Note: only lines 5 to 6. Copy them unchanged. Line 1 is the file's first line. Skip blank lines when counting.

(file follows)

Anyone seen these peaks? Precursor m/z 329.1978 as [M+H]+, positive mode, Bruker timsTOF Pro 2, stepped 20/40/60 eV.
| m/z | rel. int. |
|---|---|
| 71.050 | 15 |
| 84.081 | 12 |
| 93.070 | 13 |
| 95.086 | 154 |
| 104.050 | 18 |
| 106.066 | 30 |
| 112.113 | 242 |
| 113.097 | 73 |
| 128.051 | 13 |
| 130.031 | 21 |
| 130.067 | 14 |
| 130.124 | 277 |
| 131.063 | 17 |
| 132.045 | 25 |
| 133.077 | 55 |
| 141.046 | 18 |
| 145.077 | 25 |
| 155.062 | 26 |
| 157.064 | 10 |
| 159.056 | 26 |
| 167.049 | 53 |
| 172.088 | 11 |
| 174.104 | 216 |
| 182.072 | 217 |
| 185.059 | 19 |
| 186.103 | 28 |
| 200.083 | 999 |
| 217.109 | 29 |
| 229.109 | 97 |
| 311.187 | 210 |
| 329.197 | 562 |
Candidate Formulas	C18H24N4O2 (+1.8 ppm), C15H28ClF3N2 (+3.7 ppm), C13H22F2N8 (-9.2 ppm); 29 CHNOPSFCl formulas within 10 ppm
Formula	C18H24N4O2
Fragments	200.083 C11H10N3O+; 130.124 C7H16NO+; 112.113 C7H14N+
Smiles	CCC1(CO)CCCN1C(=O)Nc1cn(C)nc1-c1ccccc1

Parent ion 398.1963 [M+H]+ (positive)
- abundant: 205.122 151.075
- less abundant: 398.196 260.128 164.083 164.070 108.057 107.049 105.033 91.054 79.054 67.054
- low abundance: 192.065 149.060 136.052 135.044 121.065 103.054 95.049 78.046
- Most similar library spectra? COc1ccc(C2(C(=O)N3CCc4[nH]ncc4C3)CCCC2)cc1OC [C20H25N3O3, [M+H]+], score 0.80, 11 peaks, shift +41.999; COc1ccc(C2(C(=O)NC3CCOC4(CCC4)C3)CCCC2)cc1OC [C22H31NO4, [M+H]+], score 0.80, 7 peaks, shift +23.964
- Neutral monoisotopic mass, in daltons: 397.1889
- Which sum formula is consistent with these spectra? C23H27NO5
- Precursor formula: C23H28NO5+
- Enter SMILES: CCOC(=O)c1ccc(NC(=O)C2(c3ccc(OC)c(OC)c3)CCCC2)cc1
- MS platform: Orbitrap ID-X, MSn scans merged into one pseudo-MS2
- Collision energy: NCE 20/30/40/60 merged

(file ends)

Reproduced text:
| 84.081 | 12 |
| 93.070 | 13 |